Thursday, January 18, 2007
When scientists talk, why listen?
“The Doomsday Clock, the Bulletin of the Atomic Scientists' [BAS] ticking nudge to the world's conscience, moved two minutes closer to nuclear midnight yesterday, the closest to doomsday it has been since the Cold War.” Two Minutes Closer to Doomsday - washingtonpost.com (emphasis mine)
Now I’m sure these scientists are bright and all but why should anyone give their insight into the world’s political scene anymore respect and credence than one would give, say, Dennis Kucinich’s. A lifetime of playing with isotopes may give you some expertise in creating certain weapons; it gives you little to share when it comes to discussing how and when they’ll be used.
As if to specifically trying to prove my point, Thomas Blanton, director of the National Security Archive at George Washington University and a former member of the BAS board, opines:
"Bush the father's policy decisions produced the biggest one-time move away from midnight the clock ever experienced and Bush the son's policy decisions have pushed the clock almost as close to midnight as it's ever been"
Here’s some of what the scientists list out as the factors for their pessimism:
- "The Pakistan-based network that provided nuclear technologies to Libya, North Korea, and Iran, is an example of the new challenges confronting the international community."
- "More than 1400 metric tons of highly enriched uranium and approximately 500 tons of plutonium are distributed worldwide at some 140 sites, in unguarded civilian power plants and university research reactors, as well as in military facilities."
- "The prospect of civilian nuclear power development in countries around the world raises further concerns about the availability of nuclear materials. Growth in nuclear power is anticipated to be especially high in Asia, where Japan is planning to bring on line five new plants by 2010, and China intends to build 30 nuclear reactors by 2020."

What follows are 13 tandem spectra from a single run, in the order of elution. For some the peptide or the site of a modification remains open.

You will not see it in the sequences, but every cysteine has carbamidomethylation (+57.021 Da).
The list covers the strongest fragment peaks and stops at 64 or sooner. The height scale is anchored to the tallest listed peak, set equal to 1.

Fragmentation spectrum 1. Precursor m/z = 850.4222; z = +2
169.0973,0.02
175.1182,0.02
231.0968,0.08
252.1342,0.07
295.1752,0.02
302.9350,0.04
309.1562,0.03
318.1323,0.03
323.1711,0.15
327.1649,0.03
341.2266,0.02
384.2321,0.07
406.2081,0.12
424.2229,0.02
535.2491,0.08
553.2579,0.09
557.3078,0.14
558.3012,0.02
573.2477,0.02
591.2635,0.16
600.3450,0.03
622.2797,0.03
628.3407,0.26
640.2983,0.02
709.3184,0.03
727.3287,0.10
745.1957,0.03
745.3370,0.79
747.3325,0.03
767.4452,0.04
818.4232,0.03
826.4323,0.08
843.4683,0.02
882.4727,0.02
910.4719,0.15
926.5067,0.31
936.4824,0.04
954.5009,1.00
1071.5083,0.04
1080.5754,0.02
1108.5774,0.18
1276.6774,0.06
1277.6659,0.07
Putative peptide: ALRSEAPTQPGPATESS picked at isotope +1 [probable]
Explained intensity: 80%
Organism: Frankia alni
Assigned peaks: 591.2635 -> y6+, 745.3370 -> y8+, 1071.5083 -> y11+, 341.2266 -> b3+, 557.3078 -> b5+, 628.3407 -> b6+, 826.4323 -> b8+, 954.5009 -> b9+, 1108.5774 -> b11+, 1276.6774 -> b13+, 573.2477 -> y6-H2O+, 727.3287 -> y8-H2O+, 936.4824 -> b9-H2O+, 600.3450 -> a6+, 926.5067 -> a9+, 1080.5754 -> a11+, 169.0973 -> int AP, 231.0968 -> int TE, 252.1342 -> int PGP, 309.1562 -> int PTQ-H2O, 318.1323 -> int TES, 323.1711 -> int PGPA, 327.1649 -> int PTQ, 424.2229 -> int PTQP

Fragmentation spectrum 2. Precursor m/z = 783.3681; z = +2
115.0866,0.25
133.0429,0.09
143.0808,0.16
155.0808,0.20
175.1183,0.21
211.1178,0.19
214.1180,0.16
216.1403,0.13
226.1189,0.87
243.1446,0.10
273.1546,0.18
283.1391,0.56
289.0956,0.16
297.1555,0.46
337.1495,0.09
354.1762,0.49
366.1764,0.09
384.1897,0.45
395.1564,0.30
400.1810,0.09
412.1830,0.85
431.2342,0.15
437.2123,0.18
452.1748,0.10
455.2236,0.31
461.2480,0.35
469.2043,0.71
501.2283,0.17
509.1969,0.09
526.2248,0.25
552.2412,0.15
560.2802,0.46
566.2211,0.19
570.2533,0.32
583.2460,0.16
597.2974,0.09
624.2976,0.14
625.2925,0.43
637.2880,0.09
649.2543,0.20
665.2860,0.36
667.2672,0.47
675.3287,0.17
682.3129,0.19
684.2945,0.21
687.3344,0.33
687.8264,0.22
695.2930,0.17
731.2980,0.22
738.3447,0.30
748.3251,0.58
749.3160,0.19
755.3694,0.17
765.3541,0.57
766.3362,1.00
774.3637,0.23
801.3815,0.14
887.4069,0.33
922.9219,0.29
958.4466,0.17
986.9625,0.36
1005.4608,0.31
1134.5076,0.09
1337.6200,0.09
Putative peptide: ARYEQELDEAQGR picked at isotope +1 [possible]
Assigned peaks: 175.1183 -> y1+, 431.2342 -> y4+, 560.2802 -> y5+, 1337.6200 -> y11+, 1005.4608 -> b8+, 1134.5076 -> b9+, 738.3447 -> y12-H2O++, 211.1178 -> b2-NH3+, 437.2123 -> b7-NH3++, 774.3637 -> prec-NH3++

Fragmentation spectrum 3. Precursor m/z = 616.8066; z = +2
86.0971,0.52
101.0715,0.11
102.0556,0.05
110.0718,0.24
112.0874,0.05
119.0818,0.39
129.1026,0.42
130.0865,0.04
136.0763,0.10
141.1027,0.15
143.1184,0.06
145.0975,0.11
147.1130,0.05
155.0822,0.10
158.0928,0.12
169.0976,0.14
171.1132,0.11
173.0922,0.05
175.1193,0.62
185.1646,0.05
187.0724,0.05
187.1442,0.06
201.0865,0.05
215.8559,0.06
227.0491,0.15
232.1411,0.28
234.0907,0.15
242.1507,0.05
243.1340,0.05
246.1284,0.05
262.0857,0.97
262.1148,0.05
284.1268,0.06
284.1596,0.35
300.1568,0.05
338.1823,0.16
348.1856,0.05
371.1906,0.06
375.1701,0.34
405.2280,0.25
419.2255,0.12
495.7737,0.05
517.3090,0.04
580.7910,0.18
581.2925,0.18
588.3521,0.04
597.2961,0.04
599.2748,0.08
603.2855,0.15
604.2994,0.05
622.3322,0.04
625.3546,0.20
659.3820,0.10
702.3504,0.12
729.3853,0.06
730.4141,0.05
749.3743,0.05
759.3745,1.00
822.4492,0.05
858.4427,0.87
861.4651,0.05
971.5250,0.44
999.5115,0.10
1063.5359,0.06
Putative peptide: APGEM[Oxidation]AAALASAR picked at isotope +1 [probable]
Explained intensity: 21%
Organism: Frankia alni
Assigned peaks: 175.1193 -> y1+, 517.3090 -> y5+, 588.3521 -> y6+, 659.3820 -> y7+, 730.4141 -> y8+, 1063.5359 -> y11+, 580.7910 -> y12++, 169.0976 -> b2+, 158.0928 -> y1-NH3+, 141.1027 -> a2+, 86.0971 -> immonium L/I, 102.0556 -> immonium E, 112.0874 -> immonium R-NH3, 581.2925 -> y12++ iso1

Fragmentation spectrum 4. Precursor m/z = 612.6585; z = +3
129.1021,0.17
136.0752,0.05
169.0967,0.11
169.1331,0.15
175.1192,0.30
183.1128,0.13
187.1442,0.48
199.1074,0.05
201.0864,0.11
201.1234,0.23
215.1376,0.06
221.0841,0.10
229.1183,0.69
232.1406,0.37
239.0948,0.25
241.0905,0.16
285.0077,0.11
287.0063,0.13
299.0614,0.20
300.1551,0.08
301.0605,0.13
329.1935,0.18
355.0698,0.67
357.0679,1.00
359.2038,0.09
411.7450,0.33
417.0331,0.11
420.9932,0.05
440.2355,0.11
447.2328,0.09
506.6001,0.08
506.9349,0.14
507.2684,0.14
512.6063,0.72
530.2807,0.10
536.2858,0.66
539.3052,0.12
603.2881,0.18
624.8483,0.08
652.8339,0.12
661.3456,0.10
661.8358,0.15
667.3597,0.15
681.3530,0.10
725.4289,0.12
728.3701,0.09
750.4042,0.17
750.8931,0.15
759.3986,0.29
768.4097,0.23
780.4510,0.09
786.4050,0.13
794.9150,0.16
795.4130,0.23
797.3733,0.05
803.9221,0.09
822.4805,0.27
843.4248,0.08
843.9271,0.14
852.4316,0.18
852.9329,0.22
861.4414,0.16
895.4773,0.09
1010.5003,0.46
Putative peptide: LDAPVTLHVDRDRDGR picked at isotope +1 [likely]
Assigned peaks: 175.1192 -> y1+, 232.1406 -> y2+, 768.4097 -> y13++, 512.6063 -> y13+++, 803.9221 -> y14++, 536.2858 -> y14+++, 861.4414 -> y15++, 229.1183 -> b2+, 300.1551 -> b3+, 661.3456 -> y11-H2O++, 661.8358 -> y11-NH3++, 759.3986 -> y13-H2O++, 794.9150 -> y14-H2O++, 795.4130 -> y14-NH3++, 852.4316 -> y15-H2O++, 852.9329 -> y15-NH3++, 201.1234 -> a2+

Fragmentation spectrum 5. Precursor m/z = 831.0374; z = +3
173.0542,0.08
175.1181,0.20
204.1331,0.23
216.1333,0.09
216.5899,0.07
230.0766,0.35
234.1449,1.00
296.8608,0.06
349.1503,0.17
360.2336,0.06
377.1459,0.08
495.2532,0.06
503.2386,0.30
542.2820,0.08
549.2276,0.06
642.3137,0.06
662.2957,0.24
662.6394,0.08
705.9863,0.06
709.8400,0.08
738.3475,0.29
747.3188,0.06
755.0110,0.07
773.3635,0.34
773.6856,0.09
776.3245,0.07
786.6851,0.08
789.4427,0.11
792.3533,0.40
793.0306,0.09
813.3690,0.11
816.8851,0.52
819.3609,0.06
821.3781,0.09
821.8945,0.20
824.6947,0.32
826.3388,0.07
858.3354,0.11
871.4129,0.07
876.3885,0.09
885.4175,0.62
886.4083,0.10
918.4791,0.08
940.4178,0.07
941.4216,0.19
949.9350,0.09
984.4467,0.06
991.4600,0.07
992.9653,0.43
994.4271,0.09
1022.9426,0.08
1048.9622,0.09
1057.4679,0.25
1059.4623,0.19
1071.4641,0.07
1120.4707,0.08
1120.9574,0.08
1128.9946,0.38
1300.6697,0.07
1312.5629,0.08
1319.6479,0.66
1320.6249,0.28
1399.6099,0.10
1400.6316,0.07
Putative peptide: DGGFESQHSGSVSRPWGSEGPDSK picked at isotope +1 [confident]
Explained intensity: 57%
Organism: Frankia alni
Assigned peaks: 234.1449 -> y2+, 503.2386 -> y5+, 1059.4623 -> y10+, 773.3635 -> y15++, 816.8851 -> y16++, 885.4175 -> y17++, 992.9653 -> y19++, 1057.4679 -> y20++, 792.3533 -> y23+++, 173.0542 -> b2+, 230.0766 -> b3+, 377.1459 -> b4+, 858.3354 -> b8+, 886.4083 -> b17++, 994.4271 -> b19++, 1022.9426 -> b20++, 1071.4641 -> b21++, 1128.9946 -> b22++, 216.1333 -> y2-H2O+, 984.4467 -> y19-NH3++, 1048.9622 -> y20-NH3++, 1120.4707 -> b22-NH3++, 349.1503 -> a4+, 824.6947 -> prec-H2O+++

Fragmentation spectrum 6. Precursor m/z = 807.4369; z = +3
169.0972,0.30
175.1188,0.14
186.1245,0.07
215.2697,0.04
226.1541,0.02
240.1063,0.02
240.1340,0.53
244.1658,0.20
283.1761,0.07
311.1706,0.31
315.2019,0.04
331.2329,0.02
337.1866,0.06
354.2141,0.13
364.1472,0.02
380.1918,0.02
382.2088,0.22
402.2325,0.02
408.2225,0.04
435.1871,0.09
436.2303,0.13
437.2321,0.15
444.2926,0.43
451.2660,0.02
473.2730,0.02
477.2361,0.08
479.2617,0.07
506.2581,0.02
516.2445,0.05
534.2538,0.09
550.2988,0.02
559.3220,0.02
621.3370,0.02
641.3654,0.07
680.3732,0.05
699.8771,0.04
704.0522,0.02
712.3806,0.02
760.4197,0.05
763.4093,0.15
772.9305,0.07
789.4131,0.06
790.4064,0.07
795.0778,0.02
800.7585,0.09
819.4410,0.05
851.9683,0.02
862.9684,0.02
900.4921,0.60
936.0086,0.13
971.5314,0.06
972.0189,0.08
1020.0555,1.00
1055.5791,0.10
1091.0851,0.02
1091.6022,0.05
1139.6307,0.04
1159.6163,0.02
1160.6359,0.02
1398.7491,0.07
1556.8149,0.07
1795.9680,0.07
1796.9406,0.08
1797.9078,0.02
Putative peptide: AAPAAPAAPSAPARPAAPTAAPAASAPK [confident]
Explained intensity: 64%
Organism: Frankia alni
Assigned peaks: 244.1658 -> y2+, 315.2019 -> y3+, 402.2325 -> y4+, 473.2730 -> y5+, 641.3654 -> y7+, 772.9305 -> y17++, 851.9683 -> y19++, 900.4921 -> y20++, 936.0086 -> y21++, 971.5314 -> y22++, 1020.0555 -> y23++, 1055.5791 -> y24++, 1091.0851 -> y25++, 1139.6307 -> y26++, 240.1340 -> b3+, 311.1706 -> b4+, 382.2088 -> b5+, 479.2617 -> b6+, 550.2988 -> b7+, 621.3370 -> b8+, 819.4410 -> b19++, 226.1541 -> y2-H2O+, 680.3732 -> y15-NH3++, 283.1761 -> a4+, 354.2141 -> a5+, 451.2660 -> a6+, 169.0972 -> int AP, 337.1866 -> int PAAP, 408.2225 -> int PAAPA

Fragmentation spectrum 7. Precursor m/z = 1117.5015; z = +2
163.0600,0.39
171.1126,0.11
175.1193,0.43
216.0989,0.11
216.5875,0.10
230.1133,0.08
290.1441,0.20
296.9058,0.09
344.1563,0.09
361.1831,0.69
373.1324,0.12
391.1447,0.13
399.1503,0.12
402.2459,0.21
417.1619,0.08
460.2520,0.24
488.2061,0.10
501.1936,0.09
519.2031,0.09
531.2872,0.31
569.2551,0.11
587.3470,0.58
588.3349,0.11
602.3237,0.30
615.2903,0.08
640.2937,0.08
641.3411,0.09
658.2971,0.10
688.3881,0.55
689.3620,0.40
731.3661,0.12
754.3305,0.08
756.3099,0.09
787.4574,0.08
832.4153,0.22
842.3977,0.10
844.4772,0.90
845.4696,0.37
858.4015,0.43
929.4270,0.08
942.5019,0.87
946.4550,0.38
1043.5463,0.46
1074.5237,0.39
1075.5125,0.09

- "Several factors are driving the turn to nuclear power— aging nuclear reactors, rising energy demands, a desire to diversify energy portfolios and reduce reliance on fossil fuels, and the need to reduce carbon emissions that cause climate change. Yet expansion of nuclear power increases the risks of nuclear proliferation." "Doomsday Clock" Moves Two Minutes Closer To Midnight (BAS press release)
(Interestingly, they also refer to Global Warming (of course) as a danger but then they list it as an influence in pushing people toward more nuclear energy. So the Warming is a danger but combating it is also a danger. Good to know.)
Can you identify what the cliché-spouting Thomas Blanton is talking about? North Korea and Iran didn’t start their nuclear because of Bush-provided incentives. China and Japan aren’t building more reactors in response to the President’s much-maligned tax cuts. Just because he’s a scientist doesn’t mean he deserves to be quoted.
Profiles in Courage Sighting: I guess I’m just not appreciating how brave these sheltered brainiacs are:
“Lawrence M. Krauss, professor of physics and astronomy at Case Western Reserve University, an (sic) a BAS sponsor, said: "In these dangerous times, scientists have a responsibility to speak truth to power especially if it might provoke actions to reduce threats from the preventable technological dangers currently facing humanity. To do anything else would be negligent."